OxyContin maker agrees to tentative settlement, attorneys say

Elias Hubbard
September 12, 2019

The company, whose OxyContin played a role in the opioid epidemic, plans to file for bankruptcy imminently and restructure under an agreement with 23 states and almost 2,300 cities, counties and tribes, according to the New York Times.

The Associated Press reported that the agreement would see Purdue pay up to $12 billion over time; the Sackler family would give up control of the company, while also contributing $3 billion over the next seven years and another $1.5 billion pending the sale of the family's global pharmaceutical business, Mundipharma.

The lawsuits, which have in some cases targeted the Sacklers as well as Purdue, claim the family and company contributed to a public health crisis that claimed the lives of almost 400,000 people between 1999 and 2017, according to the latest data from the US Centers for Disease Control and Prevention.

Arizona Attorney General Mark Brnovich said the agreement included more money from the Sackler family, which had become a sticking point during the recent talks.

Purdue will restructure under the agreement and keep selling OxyContin, with proceeds going back to plaintiffs to help remedy the nationwide opioid and addiction epidemic.

The lawsuits against Stamford, Connecticut-based Purdue paint it as a particular villain in the crisis.

The lawsuit alleges that Purdue Pharma lied about the addictive properties of opioids that they marketed and used aggressive sales tactics to convince doctors to prescribe more drugs.

Purdue is expected to file for bankruptcy as soon as this weekend or next, according to Reuters. States were expected on Wednesday to update a federal judge on the settlement offer's support, which remained in flux. "If the company enters financial bankruptcy as well, New Jersey will continue to pursue all available legal options against those responsible", New Jersey Attorney General Gurbir S. Grewal said in response to the tentative deal. Roughly 20 states have sued members of the Sackler family in state courts.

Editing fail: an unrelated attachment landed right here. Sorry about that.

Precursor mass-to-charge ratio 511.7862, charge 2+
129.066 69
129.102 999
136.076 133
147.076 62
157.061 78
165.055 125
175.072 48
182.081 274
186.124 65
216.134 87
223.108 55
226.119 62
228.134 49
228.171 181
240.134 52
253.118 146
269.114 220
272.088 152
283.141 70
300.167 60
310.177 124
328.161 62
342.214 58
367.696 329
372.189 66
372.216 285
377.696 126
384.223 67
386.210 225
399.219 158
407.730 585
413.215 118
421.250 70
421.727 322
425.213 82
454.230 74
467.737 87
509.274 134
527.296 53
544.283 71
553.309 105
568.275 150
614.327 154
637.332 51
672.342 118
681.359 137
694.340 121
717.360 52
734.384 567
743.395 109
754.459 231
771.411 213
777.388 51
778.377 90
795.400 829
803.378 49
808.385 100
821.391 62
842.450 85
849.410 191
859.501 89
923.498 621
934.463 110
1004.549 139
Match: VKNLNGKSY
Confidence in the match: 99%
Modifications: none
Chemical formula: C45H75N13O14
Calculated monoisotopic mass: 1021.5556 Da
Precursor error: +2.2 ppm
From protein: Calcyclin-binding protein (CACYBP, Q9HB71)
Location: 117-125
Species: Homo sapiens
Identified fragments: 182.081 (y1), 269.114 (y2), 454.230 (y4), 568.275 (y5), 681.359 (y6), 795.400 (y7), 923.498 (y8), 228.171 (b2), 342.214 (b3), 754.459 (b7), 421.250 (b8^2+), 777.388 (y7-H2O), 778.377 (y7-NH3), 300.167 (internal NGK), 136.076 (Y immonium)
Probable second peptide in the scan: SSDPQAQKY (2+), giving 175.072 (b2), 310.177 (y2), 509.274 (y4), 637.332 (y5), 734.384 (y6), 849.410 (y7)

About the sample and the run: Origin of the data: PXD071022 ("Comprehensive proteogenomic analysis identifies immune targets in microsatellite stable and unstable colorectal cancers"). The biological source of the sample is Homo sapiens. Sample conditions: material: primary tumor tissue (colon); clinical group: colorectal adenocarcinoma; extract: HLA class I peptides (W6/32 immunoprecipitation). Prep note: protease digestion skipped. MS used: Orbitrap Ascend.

New York, Massachusetts and CT, where privately-held Purdue is based, are among the states opposed to the current offer and have reportedly pushed the family to guarantee $4.5bn.

"The scope and scale of the pain, death and destruction that Purdue and the Sacklers have caused far exceeds anything that has been offered thus far", Tong said.

"Connecticut's focus is on the victims and their families, and holding Purdue and the Sacklers accountable for the crisis they have caused".

Healey filed a bombshell brief accusing Purdue Pharma and its executives of illegally profiting from addiction.

Pennsylvania Attorney General Josh Shapiro called the tentative deal "a slap in the face to everyone who has had to bury a loved one due to this family's destruction and greed".

He said he intends to continue fighting the Sacklers, who he said did not have to acknowledge any wrongdoing in their agreement.

However, some state attorneys general indicated that they were not on board with the proposal.

There was no immediate response from Purdue, and attempts to reach members of the Sackler family were not immediately successful.

How any money from the settlement will be divided among all the entities is not entirely clear.

Attorney Paul Farrell said in a text message Wednesday that they have agreed to a deal that has been on the table for several weeks.

Other reports by Click Lancashire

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